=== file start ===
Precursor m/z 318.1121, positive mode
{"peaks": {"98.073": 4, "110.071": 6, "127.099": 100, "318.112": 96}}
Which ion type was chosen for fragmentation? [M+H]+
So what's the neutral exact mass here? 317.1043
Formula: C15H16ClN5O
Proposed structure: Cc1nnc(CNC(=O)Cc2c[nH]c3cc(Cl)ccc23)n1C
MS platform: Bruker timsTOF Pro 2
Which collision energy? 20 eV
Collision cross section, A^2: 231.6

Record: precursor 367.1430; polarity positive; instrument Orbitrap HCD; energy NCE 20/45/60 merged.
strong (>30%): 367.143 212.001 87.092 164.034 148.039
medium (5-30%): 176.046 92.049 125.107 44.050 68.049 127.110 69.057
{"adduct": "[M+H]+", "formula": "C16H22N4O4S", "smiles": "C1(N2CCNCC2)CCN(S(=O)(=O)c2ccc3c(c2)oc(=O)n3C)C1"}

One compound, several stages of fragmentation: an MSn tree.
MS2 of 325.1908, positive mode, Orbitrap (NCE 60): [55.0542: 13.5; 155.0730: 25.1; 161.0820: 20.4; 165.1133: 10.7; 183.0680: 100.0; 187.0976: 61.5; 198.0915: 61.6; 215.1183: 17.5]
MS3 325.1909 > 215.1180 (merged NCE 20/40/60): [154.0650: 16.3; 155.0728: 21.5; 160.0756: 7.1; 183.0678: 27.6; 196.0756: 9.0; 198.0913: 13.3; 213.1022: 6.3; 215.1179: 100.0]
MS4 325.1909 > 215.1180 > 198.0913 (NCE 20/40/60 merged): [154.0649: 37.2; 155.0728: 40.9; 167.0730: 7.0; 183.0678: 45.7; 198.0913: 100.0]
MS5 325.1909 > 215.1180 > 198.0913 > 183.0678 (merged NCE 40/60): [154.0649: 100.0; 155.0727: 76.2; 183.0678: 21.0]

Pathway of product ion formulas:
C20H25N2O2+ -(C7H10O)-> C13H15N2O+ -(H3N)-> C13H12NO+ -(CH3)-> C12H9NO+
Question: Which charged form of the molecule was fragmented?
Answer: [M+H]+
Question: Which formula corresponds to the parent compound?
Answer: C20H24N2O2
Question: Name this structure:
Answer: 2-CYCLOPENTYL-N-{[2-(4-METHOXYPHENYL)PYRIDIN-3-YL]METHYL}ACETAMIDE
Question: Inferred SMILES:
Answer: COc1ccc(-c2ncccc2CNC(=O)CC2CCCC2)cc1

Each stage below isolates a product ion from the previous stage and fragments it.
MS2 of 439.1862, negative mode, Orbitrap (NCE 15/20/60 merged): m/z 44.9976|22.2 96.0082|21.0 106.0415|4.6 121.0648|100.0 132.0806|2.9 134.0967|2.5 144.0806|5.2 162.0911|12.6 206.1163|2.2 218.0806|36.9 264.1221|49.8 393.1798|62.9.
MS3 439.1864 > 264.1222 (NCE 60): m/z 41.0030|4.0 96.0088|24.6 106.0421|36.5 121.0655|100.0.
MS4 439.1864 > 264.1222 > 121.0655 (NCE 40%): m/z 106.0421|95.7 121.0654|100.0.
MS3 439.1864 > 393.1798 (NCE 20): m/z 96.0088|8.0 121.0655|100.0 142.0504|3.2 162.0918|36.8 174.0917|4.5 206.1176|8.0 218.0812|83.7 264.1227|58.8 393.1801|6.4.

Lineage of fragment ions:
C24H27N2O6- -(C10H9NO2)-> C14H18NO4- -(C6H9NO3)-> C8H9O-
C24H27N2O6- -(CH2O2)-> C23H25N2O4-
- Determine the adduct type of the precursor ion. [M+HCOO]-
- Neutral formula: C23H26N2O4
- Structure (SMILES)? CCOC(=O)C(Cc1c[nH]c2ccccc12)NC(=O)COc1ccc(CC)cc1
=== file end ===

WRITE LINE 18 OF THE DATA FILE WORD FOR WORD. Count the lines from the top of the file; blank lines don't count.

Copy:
MS5 325.1909 > 215.1180 > 198.0913 > 183.0678 (merged NCE 40/60): [154.0649: 100.0; 155.0727: 76.2; 183.0678: 21.0]